Who knew?

I didn't. But, I'm glad I did.

Thanks for reading.
 

Push pull stroke

Platinum Member
I’ve thought for a while now that singing in a choir is the single best way to get a drummer to improve their playing, ESPECIALLY their ability to play well with others.
 

AzHeat

Platinum Member
Wow, that's pretty cool. I've always been curios but frightened about singing, but I think I could do it, if I could hide in a choir for a while. None of the churches I've been to have a choir, so I've never been tempted enough. What a great story though, especially since you weren't inclined to go to church in the first place, but enjoying the interaction and committing. Can't say it gets any better than that! :)
 

GetAgrippa

Platinum Member
Some recent threads on here have lead me wanting to post about something I recently took up.

Here it goes.

Last year, I started the process of changing careers. As a result, I found myself with some extra time on my hands, which left me looking for something to do. I didn't know what I wanted to do, but I knew I didn't want to do something I'd done before, and I didn't want to just do more of something I was already doing. All I knew was that I wanted to do something that had a regular schedule and some purpose to it.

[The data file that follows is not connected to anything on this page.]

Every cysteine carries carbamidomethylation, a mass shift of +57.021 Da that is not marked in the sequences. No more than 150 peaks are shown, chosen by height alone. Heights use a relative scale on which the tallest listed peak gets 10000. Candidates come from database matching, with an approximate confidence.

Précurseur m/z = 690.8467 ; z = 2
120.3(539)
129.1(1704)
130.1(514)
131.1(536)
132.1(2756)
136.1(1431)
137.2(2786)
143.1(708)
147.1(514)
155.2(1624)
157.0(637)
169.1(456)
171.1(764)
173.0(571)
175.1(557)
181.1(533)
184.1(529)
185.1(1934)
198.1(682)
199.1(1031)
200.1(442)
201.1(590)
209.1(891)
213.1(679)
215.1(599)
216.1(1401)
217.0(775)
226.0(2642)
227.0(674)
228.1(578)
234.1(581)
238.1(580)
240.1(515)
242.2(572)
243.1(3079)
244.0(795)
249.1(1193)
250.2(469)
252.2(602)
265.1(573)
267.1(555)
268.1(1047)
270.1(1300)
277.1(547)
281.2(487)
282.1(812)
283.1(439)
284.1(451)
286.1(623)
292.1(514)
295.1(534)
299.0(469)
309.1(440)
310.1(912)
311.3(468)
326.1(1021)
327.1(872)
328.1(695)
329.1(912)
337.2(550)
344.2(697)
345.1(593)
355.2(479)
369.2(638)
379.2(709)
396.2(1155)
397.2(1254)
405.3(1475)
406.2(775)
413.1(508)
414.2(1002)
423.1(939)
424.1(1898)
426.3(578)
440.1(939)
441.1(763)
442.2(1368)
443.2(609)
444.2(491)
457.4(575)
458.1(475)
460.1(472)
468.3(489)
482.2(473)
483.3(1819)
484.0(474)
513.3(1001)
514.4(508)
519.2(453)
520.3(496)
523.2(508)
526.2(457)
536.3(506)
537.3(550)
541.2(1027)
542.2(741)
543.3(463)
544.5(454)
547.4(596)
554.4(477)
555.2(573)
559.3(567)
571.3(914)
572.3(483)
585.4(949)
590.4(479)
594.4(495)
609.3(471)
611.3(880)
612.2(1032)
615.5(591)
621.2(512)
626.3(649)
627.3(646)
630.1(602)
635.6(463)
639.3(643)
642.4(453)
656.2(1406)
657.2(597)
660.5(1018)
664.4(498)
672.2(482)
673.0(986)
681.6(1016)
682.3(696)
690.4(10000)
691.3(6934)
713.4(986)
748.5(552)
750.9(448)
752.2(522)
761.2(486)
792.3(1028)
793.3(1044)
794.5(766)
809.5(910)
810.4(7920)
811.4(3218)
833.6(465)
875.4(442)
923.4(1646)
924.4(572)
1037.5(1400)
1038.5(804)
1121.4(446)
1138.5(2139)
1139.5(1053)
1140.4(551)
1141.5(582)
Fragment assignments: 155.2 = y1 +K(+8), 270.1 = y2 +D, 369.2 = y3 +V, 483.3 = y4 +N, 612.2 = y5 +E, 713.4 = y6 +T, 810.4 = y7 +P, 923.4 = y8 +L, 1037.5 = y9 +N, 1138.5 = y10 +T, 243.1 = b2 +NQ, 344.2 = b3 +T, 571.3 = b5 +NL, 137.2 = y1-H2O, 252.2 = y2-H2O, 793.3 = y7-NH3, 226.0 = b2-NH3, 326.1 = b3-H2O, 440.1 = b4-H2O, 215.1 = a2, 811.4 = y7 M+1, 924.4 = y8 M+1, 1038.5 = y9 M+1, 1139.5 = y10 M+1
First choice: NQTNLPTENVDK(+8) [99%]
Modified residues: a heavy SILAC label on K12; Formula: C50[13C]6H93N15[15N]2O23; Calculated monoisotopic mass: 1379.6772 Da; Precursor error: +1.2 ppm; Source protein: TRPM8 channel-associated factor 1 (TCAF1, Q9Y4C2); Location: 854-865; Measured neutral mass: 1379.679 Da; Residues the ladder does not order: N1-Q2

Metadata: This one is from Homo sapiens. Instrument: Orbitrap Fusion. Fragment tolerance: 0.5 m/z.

Soon after I started my career change, I ended up moving across the city. One thing I noticed on the way to see my new place was a church about a block away from it. As it turned out, the bus stop I'd be using stopped right in front of the church. It also turned out that I could shave a little time off of walking between my place and the bus stop by cutting across the path in front of the church.

One day, while cutting across the path, I noticed one of the signs in the church window, which said "Join the choir!", "You'll be glad you did!". It also said that rehearsals were every Thursday at 7:30PM. "Hey", I thought, "that's a good time and day. It's also close to home". But, I brushed it off. I had no business singing in a choir, much less a church choir - I didn't think I could sing, and I'm not religious. So, I let it go. Or, at least, I tried to.

But, damn, if I didn't have "Join the choir!" or "You'll be glad you did!" echo through my head every time I passed by that window. A few weeks later, I decided to give it a shot. The following Thursday I walked into the church... and proceeded to interrupt the rehearsal that had started just minutes before. The choir director stopped and looked up at me; the choir quickly did the same thing. I noticed almost all of them sit up a bit.

The choir director then said, hello? I said "hi", told her my name, and told her I wanted to join the choir. Everyone relaxed. I was asked if I'd sung in a choir before, if I sing, or if I have any musical experience. I answered "no", "no", and "Yes!". And with that, I was directed to the back row of the choir, where I introduce myself to the basses, and nodded "hello" to the altos and sopranos who had turned around to look at me. Somebody then passed me a copy of the song book, the choir director called out the first song, and off we went. It. Was. Tough. Notes were passing me by, words were eluding me, and little of it made any sense to me in the moment. The best I could do was follow the beat and try to end each phrase as best as I could. I was flying by the seat of my pants, and I'd be lying if I said it didn't feel like I was just winging it. But, I got through it.